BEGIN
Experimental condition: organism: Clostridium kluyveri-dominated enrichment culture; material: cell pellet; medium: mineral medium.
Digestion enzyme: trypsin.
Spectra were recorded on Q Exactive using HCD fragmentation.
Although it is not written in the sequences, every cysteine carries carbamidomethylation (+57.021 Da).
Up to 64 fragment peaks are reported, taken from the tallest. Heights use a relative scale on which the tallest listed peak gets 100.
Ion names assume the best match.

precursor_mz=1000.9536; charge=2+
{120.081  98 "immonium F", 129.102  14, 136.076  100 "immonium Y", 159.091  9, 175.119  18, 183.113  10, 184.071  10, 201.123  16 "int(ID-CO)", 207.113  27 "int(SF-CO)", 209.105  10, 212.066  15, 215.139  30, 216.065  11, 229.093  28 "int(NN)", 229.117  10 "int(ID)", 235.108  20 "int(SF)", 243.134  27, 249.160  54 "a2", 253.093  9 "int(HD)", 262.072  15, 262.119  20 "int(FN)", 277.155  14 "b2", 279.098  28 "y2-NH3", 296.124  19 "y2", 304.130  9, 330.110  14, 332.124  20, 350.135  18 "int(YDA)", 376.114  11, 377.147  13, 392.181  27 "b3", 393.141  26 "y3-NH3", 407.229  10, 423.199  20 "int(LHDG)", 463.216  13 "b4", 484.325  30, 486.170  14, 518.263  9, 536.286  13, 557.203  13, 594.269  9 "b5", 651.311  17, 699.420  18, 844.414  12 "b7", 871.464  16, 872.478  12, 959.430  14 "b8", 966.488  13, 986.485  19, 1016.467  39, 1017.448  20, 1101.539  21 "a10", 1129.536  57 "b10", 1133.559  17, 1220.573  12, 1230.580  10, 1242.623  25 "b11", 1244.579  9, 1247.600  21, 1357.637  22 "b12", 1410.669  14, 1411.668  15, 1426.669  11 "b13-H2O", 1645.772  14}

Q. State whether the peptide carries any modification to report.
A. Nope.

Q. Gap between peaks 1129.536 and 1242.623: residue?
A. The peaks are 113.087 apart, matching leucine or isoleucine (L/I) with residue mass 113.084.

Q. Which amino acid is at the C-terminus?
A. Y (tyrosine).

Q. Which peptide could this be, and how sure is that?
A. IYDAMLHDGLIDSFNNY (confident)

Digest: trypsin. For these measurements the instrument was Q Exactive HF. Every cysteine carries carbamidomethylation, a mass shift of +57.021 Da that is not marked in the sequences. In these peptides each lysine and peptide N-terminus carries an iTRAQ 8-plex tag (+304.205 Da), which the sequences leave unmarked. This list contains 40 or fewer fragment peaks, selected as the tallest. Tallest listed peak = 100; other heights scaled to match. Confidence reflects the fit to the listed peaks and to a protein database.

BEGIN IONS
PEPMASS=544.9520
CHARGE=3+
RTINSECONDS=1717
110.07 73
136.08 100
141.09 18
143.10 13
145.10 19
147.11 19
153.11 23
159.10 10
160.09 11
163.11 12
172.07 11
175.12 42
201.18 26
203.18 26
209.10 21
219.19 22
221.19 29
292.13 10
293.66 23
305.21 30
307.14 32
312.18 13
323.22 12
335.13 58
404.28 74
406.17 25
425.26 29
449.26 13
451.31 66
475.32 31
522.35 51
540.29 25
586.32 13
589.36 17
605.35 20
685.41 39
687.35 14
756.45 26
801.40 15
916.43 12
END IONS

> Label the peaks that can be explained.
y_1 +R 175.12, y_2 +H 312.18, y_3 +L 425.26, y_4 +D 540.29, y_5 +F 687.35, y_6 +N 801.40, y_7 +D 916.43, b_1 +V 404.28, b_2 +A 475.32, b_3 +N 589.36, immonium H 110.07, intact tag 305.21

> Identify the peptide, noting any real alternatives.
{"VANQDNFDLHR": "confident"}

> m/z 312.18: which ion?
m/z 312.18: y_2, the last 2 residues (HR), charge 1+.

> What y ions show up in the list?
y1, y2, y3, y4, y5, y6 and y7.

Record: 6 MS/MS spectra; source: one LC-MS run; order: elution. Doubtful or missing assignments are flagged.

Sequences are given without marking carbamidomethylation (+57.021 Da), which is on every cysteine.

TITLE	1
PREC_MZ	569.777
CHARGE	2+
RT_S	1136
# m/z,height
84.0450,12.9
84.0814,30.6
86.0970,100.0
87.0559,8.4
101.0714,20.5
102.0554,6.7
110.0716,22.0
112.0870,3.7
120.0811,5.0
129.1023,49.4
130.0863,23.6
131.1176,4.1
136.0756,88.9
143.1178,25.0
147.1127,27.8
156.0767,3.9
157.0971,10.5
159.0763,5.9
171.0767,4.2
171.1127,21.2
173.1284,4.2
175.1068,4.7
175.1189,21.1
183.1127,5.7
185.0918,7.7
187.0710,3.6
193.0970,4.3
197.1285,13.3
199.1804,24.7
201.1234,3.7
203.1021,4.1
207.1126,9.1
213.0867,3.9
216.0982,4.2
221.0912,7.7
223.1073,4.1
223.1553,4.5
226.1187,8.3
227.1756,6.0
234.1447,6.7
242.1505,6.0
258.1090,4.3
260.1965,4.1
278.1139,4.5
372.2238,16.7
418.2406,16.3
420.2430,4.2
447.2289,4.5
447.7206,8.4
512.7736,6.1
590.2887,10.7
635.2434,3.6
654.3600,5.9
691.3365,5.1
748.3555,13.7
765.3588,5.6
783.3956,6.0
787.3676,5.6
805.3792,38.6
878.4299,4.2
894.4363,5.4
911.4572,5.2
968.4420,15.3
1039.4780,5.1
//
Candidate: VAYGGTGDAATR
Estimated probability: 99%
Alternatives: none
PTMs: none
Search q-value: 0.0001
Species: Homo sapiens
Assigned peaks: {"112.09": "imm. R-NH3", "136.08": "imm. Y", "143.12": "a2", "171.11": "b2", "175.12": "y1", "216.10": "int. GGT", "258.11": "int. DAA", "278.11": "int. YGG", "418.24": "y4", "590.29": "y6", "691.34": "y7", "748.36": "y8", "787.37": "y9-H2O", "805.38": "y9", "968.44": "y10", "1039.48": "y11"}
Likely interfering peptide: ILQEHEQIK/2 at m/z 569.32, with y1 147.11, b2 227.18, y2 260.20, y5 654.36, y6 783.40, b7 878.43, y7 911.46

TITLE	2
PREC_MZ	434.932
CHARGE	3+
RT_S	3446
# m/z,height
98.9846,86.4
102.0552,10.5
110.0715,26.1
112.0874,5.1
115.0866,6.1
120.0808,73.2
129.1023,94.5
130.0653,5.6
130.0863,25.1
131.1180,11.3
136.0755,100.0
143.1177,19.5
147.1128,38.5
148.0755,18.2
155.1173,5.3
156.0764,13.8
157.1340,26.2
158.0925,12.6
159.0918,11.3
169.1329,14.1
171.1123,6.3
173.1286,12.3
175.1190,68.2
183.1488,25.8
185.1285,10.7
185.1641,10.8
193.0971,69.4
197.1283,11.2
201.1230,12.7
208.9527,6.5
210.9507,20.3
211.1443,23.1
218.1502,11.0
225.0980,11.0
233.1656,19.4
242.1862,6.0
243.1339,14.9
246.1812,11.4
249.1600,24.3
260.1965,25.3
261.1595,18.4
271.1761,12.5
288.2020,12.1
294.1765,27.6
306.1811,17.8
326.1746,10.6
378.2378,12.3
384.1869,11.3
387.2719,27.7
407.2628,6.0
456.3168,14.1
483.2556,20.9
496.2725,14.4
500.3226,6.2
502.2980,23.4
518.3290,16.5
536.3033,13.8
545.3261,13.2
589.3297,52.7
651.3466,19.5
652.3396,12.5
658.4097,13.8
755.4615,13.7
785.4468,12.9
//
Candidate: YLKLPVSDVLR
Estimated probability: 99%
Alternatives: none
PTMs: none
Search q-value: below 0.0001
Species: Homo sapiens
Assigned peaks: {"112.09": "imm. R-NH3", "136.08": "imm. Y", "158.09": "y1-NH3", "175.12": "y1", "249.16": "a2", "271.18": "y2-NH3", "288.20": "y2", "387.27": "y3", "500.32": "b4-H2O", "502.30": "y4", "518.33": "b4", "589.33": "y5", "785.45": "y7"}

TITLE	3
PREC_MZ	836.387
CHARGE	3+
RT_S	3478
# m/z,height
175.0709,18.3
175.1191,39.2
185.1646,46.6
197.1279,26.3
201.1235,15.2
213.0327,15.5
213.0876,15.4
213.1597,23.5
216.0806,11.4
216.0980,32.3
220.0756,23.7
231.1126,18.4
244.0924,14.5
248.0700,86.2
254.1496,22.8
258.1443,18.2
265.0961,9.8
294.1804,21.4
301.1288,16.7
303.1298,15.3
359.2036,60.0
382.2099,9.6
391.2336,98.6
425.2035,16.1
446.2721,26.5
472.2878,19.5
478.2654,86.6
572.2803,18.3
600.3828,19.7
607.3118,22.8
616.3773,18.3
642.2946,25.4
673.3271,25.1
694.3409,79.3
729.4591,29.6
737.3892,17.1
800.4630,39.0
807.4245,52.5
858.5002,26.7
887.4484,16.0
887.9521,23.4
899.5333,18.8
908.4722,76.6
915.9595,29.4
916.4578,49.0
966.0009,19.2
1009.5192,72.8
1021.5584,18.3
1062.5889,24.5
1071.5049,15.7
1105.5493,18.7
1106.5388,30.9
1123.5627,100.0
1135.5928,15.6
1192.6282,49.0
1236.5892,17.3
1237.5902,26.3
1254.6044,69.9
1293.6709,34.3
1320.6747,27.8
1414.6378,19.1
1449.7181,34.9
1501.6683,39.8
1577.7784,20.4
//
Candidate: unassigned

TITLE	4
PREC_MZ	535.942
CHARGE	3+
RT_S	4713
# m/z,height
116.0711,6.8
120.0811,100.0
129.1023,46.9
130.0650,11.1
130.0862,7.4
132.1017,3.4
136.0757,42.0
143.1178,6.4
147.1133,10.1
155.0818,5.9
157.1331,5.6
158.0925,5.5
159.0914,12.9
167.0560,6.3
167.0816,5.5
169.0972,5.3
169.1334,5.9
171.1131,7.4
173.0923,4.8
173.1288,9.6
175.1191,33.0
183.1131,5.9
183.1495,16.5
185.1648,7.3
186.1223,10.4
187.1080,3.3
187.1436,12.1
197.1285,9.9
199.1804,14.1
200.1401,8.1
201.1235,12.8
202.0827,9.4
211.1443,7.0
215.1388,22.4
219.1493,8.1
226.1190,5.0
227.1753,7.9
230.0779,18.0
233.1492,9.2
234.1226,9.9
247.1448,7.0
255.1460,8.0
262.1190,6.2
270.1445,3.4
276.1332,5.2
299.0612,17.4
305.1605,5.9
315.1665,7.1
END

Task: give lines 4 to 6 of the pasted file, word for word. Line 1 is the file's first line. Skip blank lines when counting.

Although it is not written in the sequences, every cysteine carries carbamidomethylation (+57.021 Da).
Up to 64 fragment peaks are reported, taken from the tallest. Heights use a relative scale on which the tallest listed peak gets 100.
Ion names assume the best match.